Even before a single look had appeared on the catwalk, the most elite echelons of the fashion industry gave their approval of the choice of Raf Simons as the new creative director of Christian Dior simply by their presence in the front row. In an unprecedented show of support, the couture salons that were decorated with walls lined thick with flowers from floor to ceiling (over a million blooms according to Dior) were filled with fellow fashion designers – Azzedine Alaia, Marc Jacobs, Donatella Versace, Alber Elbaz, Riccardo Tisci, Olivier Theyskens, Diane von Furstenberg and Pierre Cardin all turned out for the Belgian designer’s first collection for Dior and his first ever couture collection. With his signature minimalism, genius cuts and bold use of colour, Simons is the fashion designer’s fashion designer.

"I didn't want to rush,” said Bernard Arnault, chairman of LVMH, of his search to find a creative director for Dior that lasted just over a year. “It was really a question of choosing the best person for the job, and he stood head and shoulders above the rest: the greatest talent of the moment for Dior, the greatest house in the world."

But how would Simons’ modernity translate to a Paris house whose codes are of romanticism and femininity? Versace wondered the same: "Before the show, I found it difficult to imagine what Raf would do at Dior,” she said. “But from the very first look today it made total sense."

The first look that set the tone was a Simons reinterpretation of the Bar jacket first created in 1947 by Christian Dior as part of his New Look collection. Part of a tuxedo suit, it was cinched at the waist and easy to wear at any age. Later ensembles were noticeably younger, including the “cut-off ballgowns” with exquisite embroidery that were worn – as with many of the looks – over laser-cut cigarette pants.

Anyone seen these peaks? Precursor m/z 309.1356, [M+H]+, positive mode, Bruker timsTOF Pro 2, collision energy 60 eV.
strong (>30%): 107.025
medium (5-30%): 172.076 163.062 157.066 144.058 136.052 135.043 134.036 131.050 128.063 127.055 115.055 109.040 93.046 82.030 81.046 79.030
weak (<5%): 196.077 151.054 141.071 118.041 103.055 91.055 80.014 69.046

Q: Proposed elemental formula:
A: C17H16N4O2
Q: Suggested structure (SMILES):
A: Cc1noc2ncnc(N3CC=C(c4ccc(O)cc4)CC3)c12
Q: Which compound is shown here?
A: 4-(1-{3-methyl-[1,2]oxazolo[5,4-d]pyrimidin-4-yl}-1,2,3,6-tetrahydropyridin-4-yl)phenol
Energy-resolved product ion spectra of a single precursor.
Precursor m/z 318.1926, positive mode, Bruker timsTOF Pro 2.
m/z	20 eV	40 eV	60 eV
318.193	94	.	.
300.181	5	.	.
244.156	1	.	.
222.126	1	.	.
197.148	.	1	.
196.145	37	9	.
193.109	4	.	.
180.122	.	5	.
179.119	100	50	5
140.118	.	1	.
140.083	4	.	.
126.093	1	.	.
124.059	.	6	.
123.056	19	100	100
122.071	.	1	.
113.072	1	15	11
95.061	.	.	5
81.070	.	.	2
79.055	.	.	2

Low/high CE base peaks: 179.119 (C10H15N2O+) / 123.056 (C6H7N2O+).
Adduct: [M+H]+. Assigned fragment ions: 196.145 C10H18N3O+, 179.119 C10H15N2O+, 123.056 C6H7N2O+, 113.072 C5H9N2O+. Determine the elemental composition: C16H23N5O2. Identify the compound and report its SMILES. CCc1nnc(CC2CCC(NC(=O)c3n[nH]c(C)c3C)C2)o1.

Simons’ vision could be seen in the modern lines, the shocking bights and painting-like prints that revealed his keen interest in art. Yet as fresh and contemporary as Simons’ first ever couture effort was, this was a collection that paid the utmost respect to the history of Dior. Simons had pushed the Dior ateliers as hard as ever to produce exquisite embroidery; there were pretty pastels, floral prints and tweeds; ball gowns burst with organza and chiffon and stopped just above the ankle; the New Look was everywhere only newer.

"[It was] absolutely poetic. It was perfection. Today was a beautiful marriage between a designer and a house," said creative director of Lanvin, Alber Elbaz, of the seemingly perfect balance of tradition and modernity. "Absolutely magnificent,” commented Marc Jacobs. “Very Dior”, added Diane von Furstenberg. Pierre Cardin thought it “was very emotional.” But perhaps the creative director at Givenhy, Riccardo Tisci, summed it up best. “Very Raf,” he said of the collection. “The future of fashion.”




"I didn't want to rush. It was really a question of choosing the best person for the job, and he stood head and shoulders above the rest: the greatest talent of the moment for Dior, the greatest house in the world."
- Bernard Arnault, LVMH chairman, on his year-long search to find a creative director for Dior.

"Absolutely magnificent.”
- Marc Jacobs

"Very Raf… the future of fashion.”
- Riccardo Tisci

"Before the show, I found it difficult to imagine what Raf would do at Dior. But from the very first look today it made total sense."
- Donatella Versace

"Raf Simons did a SUPERB Dior show! Very DIOR! Another talented Belgian!”
- Diane von Furstenberg

"[It was] absolutely poetic. It was perfection. Today was a beautiful marriage between a designer and a house."
- Alber Elbaz

- Pierre Cardin